Every dog owner has the sense that their pet knows when they’re feeling big emotions, whether you’re angry and your dog knows to give you space or you’re feeling sad and they nuzzle up next to you on the couch.
However, scientists have never been sure whether pet dogs are picking up on visual or audio cues to get a sense of their owners’ emotions or if they are tuned into something more profound.
A new study published in the scientific journal PLOS One has found that when humans are stressed we have a change in body odor and our dogs take notice and act accordingly.
“The take-home message of this study is that our bodies’ psychological stress response changes the smell of our breath and sweat and that dogs can detect this change,” Clara Wilson, a Ph.D. student in the School of Psychology at Queen’s University Belfast, told Gizmodo.
To find out if dogs can smell our stress, researchers took sweat and breath samples from 36 human volunteers before and after they were given a tricky math question. The humans were asked to count backward from 9,000 in increments of 17.
Doesn’t the idea just make you sweat?
Four dogs were trained to detect stress smells by learning to differentiate the scents from three different types of gauze, one that was unused, one from someone who was stressed and another from the same person before they were given the stressful math question.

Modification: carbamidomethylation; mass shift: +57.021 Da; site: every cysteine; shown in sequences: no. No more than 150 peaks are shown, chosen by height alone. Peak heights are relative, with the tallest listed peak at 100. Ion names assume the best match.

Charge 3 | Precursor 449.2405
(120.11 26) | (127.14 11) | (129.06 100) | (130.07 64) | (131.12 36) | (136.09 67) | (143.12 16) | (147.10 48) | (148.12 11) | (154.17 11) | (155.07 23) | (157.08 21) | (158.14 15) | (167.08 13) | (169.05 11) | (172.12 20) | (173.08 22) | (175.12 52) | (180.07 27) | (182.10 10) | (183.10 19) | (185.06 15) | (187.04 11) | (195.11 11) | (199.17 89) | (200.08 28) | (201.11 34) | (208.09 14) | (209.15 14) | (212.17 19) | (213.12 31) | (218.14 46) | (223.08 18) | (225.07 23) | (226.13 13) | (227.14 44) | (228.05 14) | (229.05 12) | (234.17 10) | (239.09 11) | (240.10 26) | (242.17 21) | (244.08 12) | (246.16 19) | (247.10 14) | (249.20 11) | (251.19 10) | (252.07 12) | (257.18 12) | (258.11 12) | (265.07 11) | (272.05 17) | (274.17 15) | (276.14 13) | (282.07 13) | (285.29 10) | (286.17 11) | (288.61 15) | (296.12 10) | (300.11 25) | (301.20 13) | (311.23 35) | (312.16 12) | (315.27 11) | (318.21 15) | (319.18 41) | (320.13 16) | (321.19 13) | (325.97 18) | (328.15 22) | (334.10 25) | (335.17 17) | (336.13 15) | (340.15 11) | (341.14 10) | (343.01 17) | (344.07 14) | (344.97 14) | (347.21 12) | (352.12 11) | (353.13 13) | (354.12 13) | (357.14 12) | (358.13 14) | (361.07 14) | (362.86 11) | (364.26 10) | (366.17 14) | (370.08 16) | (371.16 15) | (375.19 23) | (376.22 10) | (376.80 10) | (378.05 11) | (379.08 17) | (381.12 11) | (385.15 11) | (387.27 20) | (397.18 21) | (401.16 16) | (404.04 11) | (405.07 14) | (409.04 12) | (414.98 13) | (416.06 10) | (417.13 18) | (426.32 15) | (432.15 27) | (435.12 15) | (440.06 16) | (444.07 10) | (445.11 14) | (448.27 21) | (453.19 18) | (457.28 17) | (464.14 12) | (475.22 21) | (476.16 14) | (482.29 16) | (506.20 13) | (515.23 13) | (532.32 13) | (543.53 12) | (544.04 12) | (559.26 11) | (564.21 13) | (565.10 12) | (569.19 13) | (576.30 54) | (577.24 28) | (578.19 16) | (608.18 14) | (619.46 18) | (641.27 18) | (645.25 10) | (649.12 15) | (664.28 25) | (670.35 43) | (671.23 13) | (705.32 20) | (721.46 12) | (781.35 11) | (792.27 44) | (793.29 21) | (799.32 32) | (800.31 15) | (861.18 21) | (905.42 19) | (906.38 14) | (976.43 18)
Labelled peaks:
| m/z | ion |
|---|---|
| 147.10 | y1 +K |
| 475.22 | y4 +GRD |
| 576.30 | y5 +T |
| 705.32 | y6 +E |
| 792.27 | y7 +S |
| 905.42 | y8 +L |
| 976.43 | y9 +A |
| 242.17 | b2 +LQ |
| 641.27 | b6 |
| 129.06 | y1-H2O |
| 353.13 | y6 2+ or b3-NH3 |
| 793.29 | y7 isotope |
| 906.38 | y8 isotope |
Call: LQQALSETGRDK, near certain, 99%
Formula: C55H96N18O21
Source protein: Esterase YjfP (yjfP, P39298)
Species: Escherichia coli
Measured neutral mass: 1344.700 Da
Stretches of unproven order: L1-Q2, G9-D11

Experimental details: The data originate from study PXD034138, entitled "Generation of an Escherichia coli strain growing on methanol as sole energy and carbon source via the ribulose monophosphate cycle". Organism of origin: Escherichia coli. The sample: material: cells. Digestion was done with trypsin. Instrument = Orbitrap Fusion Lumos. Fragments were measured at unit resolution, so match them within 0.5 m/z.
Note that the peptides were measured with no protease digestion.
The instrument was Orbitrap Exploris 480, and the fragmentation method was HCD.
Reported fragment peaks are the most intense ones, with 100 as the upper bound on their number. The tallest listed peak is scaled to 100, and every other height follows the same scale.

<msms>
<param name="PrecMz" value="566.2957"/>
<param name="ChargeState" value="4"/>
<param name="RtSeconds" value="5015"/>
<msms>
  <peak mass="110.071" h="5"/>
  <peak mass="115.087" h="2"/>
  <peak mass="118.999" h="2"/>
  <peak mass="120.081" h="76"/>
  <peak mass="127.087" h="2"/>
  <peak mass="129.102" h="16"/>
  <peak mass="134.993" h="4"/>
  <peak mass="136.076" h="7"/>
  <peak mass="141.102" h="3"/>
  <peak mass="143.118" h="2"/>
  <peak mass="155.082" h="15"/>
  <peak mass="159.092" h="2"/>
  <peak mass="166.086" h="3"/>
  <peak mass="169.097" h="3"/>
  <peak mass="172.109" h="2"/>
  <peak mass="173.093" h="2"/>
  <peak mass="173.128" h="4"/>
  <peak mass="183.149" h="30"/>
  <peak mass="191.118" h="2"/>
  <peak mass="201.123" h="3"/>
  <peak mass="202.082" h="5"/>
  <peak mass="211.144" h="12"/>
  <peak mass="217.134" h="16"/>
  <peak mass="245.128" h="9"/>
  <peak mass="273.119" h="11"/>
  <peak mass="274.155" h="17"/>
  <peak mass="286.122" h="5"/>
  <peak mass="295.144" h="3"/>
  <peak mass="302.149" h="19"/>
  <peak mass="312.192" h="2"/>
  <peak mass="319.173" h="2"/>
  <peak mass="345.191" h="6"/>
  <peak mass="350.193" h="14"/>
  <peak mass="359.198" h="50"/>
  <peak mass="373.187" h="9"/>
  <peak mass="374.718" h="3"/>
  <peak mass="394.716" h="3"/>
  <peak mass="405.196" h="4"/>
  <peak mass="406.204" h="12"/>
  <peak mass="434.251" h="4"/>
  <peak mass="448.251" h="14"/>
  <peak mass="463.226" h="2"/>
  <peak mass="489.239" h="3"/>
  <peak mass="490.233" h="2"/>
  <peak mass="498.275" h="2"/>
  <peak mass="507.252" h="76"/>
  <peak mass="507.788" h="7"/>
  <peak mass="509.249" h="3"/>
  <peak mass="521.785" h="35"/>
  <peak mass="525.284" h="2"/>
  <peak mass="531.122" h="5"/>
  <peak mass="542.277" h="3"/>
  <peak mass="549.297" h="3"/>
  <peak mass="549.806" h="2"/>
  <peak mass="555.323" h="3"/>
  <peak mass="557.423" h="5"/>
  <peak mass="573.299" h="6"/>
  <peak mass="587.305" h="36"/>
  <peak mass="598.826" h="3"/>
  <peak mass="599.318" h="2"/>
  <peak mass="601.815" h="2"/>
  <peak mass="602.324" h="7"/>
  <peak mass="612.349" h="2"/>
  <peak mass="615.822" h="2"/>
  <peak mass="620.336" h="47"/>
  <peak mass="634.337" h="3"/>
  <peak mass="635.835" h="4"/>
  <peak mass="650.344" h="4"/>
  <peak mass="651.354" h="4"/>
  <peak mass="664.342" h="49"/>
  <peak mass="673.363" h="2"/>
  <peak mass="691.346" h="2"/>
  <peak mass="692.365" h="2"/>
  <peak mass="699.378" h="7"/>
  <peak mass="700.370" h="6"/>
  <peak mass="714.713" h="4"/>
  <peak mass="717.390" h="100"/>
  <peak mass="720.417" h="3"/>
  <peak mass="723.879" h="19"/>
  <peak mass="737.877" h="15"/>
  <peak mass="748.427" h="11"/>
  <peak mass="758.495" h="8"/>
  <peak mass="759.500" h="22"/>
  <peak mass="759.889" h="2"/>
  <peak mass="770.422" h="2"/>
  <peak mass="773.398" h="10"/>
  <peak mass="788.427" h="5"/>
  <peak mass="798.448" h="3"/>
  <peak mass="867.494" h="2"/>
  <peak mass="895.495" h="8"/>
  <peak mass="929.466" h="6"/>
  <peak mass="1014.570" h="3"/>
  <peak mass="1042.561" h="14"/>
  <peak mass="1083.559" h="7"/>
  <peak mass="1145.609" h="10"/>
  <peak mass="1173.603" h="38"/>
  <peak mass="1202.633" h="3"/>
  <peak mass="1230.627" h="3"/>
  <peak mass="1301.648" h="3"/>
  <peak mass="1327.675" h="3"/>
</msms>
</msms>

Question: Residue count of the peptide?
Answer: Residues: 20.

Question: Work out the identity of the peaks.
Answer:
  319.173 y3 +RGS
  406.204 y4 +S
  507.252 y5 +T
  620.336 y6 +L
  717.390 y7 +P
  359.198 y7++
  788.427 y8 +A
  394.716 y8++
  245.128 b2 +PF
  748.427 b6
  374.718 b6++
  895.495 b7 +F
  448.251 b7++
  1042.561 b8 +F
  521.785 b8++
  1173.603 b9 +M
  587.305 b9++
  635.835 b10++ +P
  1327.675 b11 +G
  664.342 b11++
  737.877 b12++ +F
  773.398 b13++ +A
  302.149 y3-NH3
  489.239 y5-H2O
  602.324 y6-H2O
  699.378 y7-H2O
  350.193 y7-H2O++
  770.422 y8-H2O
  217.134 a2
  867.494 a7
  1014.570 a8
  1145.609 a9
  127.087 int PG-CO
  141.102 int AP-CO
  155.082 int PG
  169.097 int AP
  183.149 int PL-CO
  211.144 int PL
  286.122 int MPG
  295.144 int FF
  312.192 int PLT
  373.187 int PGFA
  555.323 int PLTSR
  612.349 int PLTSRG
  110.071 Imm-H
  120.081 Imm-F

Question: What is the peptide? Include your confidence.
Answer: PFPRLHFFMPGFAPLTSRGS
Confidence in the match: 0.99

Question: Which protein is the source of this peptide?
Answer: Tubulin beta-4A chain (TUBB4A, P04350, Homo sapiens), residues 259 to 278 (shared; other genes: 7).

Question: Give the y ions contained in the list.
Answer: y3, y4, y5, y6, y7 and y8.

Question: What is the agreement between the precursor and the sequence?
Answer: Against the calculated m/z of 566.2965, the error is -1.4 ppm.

After the guessing sessions, the dogs were 93.5% accurate at differentiating the stress odors from the other scents.
“This study provides further evidence of the extraordinary capabilities of ‘man’s best friend,’” the study’s first author, animal psychologist Wilson, said according to NBC News.
But that doesn’t mean dogs are only using scent to pick up on our emotional states.
“While it is likely that in a real-life context dogs are picking up on our stress from a variety of context cues, we have shown using a laboratory study that there is a confirmed odor component that is likely contributing to dogs’ ability to sense when we are stressed,” Wilson continued.
This is just another incredible example of how well dogs can smell. For comparision VCA Animal Hospitals says that dogs can smell anywhere from 1,000 to 10,000 times better than people.
If dogs can smell our stress, I wonder what else they are smelling on us?
The study gives us some insight into the close relationship between humans and dogs. But it may also provide new ways of training service dogs to better care for their human friends. If dogs can learn to quickly smell emotions they may become even better at taking care of humans.
“Knowing that there is a detectable odor component to stress may raise discussion into the value of olfactory-based training (e.g., taking samples from a person when relaxed and experiencing stress) and positively reinforcing the dog to attend or perform attention-seeking behaviors in response to this odor,” Wilson said.